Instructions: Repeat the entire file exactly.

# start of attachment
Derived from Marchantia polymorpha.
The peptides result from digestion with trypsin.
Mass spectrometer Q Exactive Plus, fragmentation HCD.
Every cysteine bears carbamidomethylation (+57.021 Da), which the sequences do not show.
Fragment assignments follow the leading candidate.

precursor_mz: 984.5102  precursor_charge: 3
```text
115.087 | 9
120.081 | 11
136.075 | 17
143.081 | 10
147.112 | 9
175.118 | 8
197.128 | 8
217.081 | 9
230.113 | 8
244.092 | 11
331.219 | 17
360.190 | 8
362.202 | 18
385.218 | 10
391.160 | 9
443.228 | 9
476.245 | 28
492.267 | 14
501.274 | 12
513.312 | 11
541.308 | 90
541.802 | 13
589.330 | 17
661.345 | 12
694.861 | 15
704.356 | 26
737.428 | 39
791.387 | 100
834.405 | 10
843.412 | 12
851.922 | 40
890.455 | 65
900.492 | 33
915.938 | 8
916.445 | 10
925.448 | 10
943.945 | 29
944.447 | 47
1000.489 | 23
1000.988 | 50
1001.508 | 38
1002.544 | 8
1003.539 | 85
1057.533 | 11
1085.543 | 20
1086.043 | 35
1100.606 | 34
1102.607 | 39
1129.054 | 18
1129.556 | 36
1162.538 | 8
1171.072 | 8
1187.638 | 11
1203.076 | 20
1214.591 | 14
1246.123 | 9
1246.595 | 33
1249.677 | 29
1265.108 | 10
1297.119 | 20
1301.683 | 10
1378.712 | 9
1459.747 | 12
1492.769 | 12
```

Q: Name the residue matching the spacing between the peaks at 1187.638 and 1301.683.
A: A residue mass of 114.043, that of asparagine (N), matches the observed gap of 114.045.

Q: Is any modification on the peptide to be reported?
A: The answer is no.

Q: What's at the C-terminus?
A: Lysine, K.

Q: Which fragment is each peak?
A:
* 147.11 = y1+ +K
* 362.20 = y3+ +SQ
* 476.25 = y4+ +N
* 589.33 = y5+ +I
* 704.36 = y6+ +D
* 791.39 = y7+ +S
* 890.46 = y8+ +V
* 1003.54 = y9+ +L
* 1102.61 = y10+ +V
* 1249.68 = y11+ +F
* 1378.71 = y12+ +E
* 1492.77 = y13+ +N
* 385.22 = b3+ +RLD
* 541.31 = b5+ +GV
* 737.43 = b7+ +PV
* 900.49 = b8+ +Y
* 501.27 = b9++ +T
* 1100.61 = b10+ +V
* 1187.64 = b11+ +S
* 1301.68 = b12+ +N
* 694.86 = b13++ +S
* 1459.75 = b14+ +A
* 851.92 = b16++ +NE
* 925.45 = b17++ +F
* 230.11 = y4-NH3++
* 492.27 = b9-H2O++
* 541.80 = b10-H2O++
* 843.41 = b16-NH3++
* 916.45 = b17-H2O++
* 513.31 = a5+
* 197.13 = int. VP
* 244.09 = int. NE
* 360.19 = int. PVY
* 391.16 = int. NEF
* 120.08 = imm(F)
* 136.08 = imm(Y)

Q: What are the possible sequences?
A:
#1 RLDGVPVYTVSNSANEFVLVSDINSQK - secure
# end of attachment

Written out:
Derived from Marchantia polymorpha.
The peptides result from digestion with trypsin.
Mass spectrometer Q Exactive Plus, fragmentation HCD.
Every cysteine bears carbamidomethylation (+57.021 Da), which the sequences do not show.
Fragment assignments follow the leading candidate.

precursor_mz: 984.5102  precursor_charge: 3
```text
115.087 | 9
120.081 | 11
136.075 | 17
143.081 | 10
147.112 | 9
175.118 | 8
197.128 | 8
217.081 | 9
230.113 | 8
244.092 | 11
331.219 | 17
360.190 | 8
362.202 | 18
385.218 | 10
391.160 | 9
443.228 | 9
476.245 | 28
492.267 | 14
501.274 | 12
513.312 | 11
541.308 | 90
541.802 | 13
589.330 | 17
661.345 | 12
694.861 | 15
704.356 | 26
737.428 | 39
791.387 | 100
834.405 | 10
843.412 | 12
851.922 | 40
890.455 | 65
900.492 | 33
915.938 | 8
916.445 | 10
925.448 | 10
943.945 | 29
944.447 | 47
1000.489 | 23
1000.988 | 50
1001.508 | 38
1002.544 | 8
1003.539 | 85
1057.533 | 11
1085.543 | 20
1086.043 | 35
1100.606 | 34
1102.607 | 39
1129.054 | 18
1129.556 | 36
1162.538 | 8
1171.072 | 8
1187.638 | 11
1203.076 | 20
1214.591 | 14
1246.123 | 9
1246.595 | 33
1249.677 | 29
1265.108 | 10
1297.119 | 20
1301.683 | 10
1378.712 | 9
1459.747 | 12
1492.769 | 12
```

Q: Name the residue matching the spacing between the peaks at 1187.638 and 1301.683.
A: A residue mass of 114.043, that of asparagine (N), matches the observed gap of 114.045.

Q: Is any modification on the peptide to be reported?
A: The answer is no.

Q: What's at the C-terminus?
A: Lysine, K.

Q: Which fragment is each peak?
A:
* 147.11 = y1+ +K
* 362.20 = y3+ +SQ
* 476.25 = y4+ +N
* 589.33 = y5+ +I
* 704.36 = y6+ +D
* 791.39 = y7+ +S
* 890.46 = y8+ +V
* 1003.54 = y9+ +L
* 1102.61 = y10+ +V
* 1249.68 = y11+ +F
* 1378.71 = y12+ +E
* 1492.77 = y13+ +N
* 385.22 = b3+ +RLD
* 541.31 = b5+ +GV
* 737.43 = b7+ +PV
* 900.49 = b8+ +Y
* 501.27 = b9++ +T
* 1100.61 = b10+ +V
* 1187.64 = b11+ +S
* 1301.68 = b12+ +N
* 694.86 = b13++ +S
* 1459.75 = b14+ +A
* 851.92 = b16++ +NE
* 925.45 = b17++ +F
* 230.11 = y4-NH3++
* 492.27 = b9-H2O++
* 541.80 = b10-H2O++
* 843.41 = b16-NH3++
* 916.45 = b17-H2O++
* 513.31 = a5+
* 197.13 = int. VP
* 244.09 = int. NE
* 360.19 = int. PVY
* 391.16 = int. NEF
* 120.08 = imm(F)
* 136.08 = imm(Y)

Q: What are the possible sequences?
A:
#1 RLDGVPVYTVSNSANEFVLVSDINSQK - secure